The Cardinals said Edward Mujica ‘could be tried as closer.’ That’s obviously after everyone else has been tried and found guilty of sucking. Matheny said, “I’d rather kill a possum in front of La Russa, than have a lead in the 9th inning with the crap we have.” Okay, that was me reading between the lines. He actually said, “See what happens next time we get there. Right now, Mujica’s making good pitches and getting the big outs when we need them.” He never referred to Mujica as the closer. Maybe because he was afraid of spooking him. How do you scare the beejesus out of a Cardinals reliever? Call them closer. *rim shot, triangle, kazoo* I don’t think Mujica is the de facto closer, but I don’t know what de facto means. Is that Spanish? Hernando De Facto was the first to cross the Mississippi, right? Yesterday, Boggs came into the 9th inning, but it was a 4-run lead and when he got into trouble the Cards started warming up Mujica. The writing is on the wall, and it says, “Mujica is next.” I’d grab Mujica and continue to hold Boggs (on my bench). It may just turn out that Edward is The Last of the Mujica’s in the Cards’ pen. Anyway, here’s what else I saw yesterday in fantasy baseball:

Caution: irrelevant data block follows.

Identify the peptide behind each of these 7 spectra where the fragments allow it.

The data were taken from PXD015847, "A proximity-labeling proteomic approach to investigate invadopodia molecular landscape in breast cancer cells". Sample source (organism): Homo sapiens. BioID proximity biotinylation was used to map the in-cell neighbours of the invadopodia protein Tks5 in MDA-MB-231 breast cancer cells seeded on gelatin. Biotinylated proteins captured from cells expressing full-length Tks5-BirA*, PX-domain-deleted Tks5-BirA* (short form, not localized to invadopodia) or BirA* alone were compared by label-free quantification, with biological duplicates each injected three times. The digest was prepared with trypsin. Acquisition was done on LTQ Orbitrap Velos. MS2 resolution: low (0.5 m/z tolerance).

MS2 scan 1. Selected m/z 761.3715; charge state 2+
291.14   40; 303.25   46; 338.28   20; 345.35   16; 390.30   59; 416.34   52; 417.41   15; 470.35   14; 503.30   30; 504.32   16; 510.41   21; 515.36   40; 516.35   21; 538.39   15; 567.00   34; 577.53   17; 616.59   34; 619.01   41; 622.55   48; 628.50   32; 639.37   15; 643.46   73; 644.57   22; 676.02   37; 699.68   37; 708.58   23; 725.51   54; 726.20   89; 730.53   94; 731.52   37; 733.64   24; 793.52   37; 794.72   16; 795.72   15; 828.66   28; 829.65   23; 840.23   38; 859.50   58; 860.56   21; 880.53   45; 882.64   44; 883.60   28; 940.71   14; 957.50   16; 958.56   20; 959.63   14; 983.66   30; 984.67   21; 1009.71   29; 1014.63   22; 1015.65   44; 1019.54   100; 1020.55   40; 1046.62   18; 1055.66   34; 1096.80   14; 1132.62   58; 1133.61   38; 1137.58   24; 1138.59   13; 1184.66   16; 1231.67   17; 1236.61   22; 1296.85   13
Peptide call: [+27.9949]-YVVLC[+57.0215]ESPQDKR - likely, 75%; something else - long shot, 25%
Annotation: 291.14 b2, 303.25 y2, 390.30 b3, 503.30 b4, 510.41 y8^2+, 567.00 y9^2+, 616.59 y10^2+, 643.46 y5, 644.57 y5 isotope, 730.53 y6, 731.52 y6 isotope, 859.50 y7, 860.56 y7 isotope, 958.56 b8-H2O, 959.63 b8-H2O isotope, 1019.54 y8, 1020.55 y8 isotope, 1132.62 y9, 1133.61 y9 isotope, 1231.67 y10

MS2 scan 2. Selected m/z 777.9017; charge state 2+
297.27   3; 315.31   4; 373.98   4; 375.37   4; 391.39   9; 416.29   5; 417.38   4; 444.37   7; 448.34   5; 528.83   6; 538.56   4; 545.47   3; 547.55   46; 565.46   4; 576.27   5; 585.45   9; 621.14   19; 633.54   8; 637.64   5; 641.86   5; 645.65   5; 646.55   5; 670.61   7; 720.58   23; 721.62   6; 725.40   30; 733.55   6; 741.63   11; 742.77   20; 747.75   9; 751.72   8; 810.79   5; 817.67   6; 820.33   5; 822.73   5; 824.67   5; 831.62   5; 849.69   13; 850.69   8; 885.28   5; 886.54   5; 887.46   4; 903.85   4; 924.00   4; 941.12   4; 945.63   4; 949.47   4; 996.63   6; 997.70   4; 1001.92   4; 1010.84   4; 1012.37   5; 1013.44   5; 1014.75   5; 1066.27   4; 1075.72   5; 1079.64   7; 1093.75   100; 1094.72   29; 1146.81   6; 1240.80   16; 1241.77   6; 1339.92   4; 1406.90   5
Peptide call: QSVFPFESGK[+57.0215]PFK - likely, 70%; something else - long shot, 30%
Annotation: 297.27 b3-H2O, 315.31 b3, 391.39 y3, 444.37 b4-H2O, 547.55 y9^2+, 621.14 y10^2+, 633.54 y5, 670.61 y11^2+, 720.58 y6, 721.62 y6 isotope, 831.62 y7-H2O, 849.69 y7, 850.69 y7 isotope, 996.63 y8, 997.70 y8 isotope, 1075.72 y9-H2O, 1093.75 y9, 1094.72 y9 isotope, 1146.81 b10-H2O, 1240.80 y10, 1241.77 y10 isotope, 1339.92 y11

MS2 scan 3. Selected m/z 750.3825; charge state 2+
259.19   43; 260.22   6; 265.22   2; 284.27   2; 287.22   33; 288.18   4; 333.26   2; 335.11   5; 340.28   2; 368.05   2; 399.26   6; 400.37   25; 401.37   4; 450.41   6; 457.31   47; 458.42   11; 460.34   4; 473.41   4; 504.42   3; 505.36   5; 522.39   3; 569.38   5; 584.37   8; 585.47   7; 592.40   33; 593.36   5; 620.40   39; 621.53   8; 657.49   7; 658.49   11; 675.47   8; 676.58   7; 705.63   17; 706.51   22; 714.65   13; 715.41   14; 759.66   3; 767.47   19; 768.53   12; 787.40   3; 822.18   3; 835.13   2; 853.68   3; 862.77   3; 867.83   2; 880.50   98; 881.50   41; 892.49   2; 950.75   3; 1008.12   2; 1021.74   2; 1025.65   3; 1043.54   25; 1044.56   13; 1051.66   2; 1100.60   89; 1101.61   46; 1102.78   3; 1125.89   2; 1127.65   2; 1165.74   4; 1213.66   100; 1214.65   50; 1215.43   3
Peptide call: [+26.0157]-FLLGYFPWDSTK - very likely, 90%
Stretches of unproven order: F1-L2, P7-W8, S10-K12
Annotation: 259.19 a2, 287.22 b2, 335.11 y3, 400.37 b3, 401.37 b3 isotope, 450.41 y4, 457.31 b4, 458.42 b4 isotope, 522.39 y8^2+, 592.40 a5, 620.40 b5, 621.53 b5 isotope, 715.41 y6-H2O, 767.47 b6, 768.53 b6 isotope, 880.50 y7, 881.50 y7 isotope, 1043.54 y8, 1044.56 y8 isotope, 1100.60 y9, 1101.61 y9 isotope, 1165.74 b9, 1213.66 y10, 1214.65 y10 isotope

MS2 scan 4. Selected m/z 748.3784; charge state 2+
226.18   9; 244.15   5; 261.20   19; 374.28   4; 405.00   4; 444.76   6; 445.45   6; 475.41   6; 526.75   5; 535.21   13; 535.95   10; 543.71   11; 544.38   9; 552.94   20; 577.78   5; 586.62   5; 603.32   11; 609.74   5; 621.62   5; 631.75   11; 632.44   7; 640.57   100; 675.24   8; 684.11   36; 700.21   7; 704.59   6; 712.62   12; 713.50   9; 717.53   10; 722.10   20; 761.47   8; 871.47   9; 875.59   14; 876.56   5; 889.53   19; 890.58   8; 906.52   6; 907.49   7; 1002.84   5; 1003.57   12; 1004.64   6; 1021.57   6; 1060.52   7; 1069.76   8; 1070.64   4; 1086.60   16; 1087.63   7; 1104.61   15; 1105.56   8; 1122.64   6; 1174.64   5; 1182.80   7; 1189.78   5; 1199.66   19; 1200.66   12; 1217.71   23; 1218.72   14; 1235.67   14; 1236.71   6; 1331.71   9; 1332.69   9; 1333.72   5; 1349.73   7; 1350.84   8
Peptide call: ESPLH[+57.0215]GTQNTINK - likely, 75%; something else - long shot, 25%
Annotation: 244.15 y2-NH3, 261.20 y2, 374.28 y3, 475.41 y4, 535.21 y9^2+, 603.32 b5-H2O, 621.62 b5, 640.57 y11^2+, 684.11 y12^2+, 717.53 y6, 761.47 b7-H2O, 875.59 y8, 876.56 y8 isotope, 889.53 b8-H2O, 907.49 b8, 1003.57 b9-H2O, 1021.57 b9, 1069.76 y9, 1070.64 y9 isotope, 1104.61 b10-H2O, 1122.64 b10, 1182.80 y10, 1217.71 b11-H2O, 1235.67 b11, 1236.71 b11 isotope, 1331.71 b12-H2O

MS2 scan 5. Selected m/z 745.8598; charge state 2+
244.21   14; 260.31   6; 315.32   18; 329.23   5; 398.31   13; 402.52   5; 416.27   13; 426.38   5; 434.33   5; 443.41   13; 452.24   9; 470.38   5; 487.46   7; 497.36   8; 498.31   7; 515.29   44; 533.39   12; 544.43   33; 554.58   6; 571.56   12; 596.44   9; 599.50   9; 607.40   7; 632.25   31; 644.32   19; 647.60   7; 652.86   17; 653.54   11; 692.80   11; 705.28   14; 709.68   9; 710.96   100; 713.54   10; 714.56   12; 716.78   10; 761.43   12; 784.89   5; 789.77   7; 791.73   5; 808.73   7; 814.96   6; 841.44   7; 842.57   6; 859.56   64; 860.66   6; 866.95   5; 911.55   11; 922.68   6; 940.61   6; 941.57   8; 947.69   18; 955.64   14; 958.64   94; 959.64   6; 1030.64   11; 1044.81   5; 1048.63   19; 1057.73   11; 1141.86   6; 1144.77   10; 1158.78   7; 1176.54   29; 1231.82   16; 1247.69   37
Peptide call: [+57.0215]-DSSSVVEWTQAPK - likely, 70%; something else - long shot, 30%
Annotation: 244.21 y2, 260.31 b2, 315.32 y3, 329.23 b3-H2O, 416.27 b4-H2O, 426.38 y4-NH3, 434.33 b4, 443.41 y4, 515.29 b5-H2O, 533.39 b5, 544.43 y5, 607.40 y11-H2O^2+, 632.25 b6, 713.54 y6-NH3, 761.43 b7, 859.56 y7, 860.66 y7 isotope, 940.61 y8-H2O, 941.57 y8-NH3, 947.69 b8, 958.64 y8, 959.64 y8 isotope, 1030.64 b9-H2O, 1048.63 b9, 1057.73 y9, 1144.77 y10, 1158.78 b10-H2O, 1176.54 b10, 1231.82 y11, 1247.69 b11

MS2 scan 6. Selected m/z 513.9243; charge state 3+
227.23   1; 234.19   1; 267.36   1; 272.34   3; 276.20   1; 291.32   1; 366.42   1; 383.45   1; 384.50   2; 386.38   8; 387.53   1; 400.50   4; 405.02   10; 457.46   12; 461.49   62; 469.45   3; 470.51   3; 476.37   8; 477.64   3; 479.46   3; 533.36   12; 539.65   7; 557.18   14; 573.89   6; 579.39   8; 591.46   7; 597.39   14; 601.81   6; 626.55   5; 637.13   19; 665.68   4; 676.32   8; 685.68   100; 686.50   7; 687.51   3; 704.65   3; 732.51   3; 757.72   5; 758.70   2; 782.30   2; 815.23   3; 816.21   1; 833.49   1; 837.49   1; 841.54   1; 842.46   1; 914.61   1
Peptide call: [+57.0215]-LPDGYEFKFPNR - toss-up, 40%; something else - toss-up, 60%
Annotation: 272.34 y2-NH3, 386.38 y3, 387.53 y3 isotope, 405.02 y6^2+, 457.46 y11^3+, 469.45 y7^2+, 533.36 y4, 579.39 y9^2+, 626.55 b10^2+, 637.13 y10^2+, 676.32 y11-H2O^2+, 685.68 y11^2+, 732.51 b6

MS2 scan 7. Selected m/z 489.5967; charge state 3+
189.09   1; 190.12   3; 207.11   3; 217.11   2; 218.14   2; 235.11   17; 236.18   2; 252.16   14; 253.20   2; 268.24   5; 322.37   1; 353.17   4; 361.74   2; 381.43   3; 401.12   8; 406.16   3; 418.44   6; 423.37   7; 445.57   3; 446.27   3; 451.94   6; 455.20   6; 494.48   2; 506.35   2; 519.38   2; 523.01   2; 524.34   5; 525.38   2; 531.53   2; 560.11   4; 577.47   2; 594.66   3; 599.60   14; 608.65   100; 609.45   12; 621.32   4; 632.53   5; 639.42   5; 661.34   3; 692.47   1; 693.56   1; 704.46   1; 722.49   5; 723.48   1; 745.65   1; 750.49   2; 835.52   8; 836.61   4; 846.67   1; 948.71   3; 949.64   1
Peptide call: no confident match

Please, blog, may I have some more?

I begin with this:

Foul Ball Chug

The scene above is from Wednesday’s Mariners v. Astros game, and I realize that the clip has made the rounds by now. Still, I’m compelled to bring it up because it is truly wonderful. From the leaning grab, to the triumphant hoist and subsequent chug, this man wins the week. It always seems like the most brilliant moments happen at crappy games in empty stadiums, and this is no exception. What a hero.

Oh yeah, two-starters… Week three’s look-ahead is below. As always, probable pitchers are subject to change. For a look at all fantasy baseball streamers, click that link.

Please, blog, may I have some more?